THE CHINESE CANDY SELLER OF SAN LUIS OBISPO

By Karen Cotter

The little brick building has a sign, "Homemade Candies". Nothing in the window to draw one in; that small old building behind the Mission San Luis Obispo de Tolosa. No smell of peanut brittle, hot from the pan. No odor of rich chocolate, freshly poured into molds.

Just an old, brick building, a shabby green wooden door with an old glass pane, dusty and dim. You could pull the old handle and the door would swing open easily enough and there, across the wide, old wooden planks were two glass-fronted candy counters filled with containers of candy.

Not old-fashioned, not homemade. Ordinary candies, wrapped peppermints, hot cinnamon balls, sour lemon drops, and foil-wrapped toffees. Candies to be found in any local market.

A slight movement to my right, and there, lying on a thinly padded window seat, was an old Chinese gentleman. He might have been 60, he might have been 90....reading a thin paper book written in Chinese calligraphy, hand inked. A book as old as he, perhaps older. He lay there, not looking at me, just reading his book.

It was not the first time I'd been in his store...maybe a dozen times before over the last 20 years I'd opened that green door and it was always the same - no customers, and the nameless Chinese gentleman, dressed in the same clothes brought from China perhaps 50 years before, lying on the same thin pad of blue and white striped ticking, always reading.

Was it a game of some sort? I don't know. Did he care if anyone bought candy? I always felt I had intruded into his world and felt compelled to be silent, not to disturb him or his reading by the dusty window. I came each time, not for the candy, which I could have easily obtained anywhere, but out of curiousity. Would he be out of the window seat, filling his jars; would he look up as I came in, perhaps smile? Would there be another person in there, purchasing candy? Nothing ever but the dust motes shining in the dim sunlight, stirred by my entrance.

It was always the same, as if it had not been 5 years since I'd last walked through the door,as if it had not been 20 years since I'd walked through the swinging door for the first time.

I'd choose a small bag of lemon drops and as if I were addressing a holy man in the middle of meditation, almost apologetically ask for the candy. Without a smile, he'd get up, pad over to the counter and carefully measure out a scoop of lemon drops, pour them into a small white bag and seriously hand them to me. I'd place a quarter in his hand and feeling like I'd stepped through a time warp, walk out into the bustle of downtown San Luis Obispo.

Across the street, the Ah Louis store was always full of customers, the jolly Chinese couple energetic and bustling about , replenishing their stock of all sorts of Oriental things; fine china, trinkets, tiny dolls and wind chimes of glass painted with little birds and cherry blossoms, always tinkling in the breeze when the door was opened. A world away from the Chinese candy man.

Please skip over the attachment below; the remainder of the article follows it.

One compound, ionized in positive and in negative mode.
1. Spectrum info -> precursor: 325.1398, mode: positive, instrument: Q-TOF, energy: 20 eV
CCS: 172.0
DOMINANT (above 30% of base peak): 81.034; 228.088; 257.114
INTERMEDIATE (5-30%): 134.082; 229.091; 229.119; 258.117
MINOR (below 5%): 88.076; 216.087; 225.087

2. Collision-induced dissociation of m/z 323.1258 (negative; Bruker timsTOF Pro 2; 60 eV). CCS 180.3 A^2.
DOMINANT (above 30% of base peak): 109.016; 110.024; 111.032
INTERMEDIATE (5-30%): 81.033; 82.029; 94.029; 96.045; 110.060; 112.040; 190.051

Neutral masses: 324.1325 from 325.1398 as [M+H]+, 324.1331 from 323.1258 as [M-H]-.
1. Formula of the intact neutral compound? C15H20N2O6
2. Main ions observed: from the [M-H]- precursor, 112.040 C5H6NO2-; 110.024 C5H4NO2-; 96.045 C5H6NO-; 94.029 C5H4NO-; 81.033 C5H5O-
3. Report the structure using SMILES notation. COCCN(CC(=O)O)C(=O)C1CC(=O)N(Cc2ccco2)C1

One day, I purchased a narrow, wooden box cleverly lined with thin brass rods. A second brass rod held four brass balls on chains and when the box was secured to the top of one's door, and the second rod fastened to the lintel, the brass balls tinkled across the brass rods when the door was opened. I gave it to my grandmother and that sound meant my grandmother's warm home and welcoming smile for many years but the memory was not of Ah Louis' store,but of the strange old Chinese man - never changing, always lying on his window seat, the sound of the chimes instantly bringing his silent world to mind.

One day, many years later, I returned to the candy store, to find the candy gone, the old man gone as well and a real estate office doing a brisk business, a computer taking the place where the lemon drops and hore hound had laid for years on end in their dusty cases.

They knew nothing about him, knew nothing about the candy store and were impatient to return to the here and now, the peddling of real estate, not memories.

I went to the Ah Louis store..."Yes", the new owners nodded. "Yes, there had been an old Chinese man there. Yes, he had died several years ago. Go to the museum, they will know about him". And so I did. Mr. Chong was his name and he was born in Canton and came to San Luis Obisbo in 1911. Before he died, someone at the Museum befriended him and made recordings of his memories....a treasure trove of history lived. They are there for anyone to hear or read, but for me, the old green door, the fading sign "homemade candy", the long gone musty counters of ordinary candy and the silent old man reading, reading, into eternity, nothing to break the silence but my shoes on the wooden floor is history enough for me.

The wooden box and the chain of brass balls now hangs on my front door as it did for decades hundreds of miles away. The tinny gong of the bells opens the green door again and again and the old man waits.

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